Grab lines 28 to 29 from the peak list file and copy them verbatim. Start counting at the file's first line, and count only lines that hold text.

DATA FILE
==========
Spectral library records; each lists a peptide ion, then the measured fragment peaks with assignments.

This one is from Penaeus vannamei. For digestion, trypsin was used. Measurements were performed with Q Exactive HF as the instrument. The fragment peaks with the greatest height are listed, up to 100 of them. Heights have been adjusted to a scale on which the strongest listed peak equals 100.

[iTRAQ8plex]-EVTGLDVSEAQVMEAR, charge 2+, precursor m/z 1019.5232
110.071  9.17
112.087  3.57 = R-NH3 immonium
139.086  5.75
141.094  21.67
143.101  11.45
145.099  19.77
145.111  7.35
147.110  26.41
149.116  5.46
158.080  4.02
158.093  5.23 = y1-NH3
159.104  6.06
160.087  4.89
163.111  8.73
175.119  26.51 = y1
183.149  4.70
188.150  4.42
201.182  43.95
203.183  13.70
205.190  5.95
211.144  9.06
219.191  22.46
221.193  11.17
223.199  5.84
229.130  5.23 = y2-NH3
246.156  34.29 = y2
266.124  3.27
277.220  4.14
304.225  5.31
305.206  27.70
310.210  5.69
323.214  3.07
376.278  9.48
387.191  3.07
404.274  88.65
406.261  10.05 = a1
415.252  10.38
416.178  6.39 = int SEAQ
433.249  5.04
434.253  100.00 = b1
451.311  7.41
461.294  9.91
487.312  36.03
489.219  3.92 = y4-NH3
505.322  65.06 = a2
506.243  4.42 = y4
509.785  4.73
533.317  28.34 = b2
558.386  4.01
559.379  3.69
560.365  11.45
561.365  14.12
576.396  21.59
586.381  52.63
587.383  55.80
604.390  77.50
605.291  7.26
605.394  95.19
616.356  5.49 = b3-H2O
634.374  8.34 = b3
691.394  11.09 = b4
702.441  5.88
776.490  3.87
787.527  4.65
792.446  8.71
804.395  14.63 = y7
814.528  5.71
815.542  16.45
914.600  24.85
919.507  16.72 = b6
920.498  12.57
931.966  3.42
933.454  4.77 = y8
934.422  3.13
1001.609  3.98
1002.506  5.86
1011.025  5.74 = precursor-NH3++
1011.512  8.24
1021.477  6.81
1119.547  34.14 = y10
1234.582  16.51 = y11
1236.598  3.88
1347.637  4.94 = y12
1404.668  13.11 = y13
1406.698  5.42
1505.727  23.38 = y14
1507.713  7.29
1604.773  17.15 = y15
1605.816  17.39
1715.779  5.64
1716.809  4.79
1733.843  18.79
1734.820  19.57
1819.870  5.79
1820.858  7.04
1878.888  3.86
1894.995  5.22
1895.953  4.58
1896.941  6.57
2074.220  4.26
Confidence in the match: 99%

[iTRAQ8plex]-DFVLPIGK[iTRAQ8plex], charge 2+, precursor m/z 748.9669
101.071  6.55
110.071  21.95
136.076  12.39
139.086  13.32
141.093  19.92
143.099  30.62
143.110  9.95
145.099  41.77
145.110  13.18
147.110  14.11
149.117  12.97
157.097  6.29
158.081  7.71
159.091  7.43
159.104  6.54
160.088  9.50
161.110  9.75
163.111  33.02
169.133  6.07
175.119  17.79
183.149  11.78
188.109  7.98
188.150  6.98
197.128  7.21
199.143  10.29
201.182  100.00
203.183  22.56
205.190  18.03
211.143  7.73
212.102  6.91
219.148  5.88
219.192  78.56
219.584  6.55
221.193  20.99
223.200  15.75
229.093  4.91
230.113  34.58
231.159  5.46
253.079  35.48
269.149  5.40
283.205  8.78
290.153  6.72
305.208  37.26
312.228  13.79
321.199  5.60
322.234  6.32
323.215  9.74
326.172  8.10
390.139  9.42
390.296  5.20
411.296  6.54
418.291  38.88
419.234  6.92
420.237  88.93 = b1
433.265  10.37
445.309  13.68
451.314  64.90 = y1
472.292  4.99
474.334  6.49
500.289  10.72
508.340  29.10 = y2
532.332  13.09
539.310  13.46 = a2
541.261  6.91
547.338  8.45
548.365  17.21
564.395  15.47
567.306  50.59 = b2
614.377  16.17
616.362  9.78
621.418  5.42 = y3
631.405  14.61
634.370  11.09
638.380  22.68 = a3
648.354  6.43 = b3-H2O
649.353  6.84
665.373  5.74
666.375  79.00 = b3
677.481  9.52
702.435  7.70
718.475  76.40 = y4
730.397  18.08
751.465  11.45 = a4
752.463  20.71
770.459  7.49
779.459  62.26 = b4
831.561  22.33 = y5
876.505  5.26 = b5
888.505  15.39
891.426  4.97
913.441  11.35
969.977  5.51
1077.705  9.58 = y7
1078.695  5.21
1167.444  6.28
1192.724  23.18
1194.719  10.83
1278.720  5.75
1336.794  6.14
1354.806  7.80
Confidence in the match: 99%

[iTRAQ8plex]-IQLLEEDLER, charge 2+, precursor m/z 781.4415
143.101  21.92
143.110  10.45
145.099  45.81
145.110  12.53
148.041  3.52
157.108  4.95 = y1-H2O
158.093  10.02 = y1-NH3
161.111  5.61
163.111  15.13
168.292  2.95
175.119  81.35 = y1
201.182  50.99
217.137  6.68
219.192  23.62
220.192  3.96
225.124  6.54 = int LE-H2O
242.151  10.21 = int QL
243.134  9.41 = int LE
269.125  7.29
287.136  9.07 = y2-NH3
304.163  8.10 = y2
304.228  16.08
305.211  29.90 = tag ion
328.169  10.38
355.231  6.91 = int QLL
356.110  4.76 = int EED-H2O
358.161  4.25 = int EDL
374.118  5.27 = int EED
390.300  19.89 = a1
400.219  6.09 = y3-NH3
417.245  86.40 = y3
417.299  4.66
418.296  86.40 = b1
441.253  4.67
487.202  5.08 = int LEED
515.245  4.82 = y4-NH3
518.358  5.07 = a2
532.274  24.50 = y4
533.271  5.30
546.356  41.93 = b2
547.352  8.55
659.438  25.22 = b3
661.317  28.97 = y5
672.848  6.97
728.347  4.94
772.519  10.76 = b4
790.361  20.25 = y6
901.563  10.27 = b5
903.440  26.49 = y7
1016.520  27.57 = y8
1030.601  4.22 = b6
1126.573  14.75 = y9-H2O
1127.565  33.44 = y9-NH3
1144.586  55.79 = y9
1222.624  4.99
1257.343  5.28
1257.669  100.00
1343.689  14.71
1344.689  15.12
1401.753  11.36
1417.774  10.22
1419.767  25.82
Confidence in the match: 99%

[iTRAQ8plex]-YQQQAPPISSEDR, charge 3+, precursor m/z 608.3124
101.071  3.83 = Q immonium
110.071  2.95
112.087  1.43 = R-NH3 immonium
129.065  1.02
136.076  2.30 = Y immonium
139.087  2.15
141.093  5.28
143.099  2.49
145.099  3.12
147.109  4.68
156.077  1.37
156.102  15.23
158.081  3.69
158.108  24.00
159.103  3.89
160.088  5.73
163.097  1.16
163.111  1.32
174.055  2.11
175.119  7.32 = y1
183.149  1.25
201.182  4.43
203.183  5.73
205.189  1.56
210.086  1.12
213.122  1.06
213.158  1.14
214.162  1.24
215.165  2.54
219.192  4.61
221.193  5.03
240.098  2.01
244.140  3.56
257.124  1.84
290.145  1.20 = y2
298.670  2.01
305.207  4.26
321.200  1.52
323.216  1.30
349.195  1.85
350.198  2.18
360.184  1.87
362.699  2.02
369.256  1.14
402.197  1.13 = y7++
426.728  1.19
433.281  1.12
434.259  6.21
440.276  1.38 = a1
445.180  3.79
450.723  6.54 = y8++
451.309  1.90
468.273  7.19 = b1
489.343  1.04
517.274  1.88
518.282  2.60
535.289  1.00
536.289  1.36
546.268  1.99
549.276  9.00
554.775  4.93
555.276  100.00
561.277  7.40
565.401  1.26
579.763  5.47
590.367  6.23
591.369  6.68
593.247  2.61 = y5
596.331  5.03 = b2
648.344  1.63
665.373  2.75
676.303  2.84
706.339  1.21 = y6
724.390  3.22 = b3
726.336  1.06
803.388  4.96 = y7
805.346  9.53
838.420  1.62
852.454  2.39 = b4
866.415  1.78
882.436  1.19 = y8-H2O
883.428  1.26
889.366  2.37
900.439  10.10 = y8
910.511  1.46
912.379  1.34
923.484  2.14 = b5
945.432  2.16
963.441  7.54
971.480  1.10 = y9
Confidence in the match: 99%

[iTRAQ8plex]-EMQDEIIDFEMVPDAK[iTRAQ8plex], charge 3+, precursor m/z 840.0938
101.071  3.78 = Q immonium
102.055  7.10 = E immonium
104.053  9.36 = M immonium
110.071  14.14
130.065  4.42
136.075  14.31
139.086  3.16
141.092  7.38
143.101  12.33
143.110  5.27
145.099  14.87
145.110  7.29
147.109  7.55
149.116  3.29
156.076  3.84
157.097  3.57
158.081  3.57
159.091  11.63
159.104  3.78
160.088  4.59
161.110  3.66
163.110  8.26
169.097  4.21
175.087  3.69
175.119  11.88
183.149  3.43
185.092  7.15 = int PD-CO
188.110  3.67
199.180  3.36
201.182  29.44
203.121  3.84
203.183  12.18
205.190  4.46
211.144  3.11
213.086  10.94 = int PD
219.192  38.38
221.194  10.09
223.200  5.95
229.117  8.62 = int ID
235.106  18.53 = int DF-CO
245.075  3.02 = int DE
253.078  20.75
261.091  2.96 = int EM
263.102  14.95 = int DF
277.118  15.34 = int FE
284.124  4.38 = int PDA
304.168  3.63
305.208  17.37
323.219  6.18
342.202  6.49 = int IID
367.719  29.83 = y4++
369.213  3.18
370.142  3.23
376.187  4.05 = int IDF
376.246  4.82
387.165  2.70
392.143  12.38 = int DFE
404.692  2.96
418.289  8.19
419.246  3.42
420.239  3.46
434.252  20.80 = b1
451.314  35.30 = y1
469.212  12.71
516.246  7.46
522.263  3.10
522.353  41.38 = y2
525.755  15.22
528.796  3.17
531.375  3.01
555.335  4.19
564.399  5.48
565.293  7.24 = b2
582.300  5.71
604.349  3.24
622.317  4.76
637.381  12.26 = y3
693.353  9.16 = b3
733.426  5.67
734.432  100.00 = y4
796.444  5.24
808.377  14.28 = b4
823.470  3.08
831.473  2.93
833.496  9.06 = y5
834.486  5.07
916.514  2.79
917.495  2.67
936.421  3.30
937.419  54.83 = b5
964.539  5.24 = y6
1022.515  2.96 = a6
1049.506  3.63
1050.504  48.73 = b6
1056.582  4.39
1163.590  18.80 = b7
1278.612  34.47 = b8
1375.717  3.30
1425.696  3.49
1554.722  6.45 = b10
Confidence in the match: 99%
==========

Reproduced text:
229.130  5.23 = y2-NH3
246.156  34.29 = y2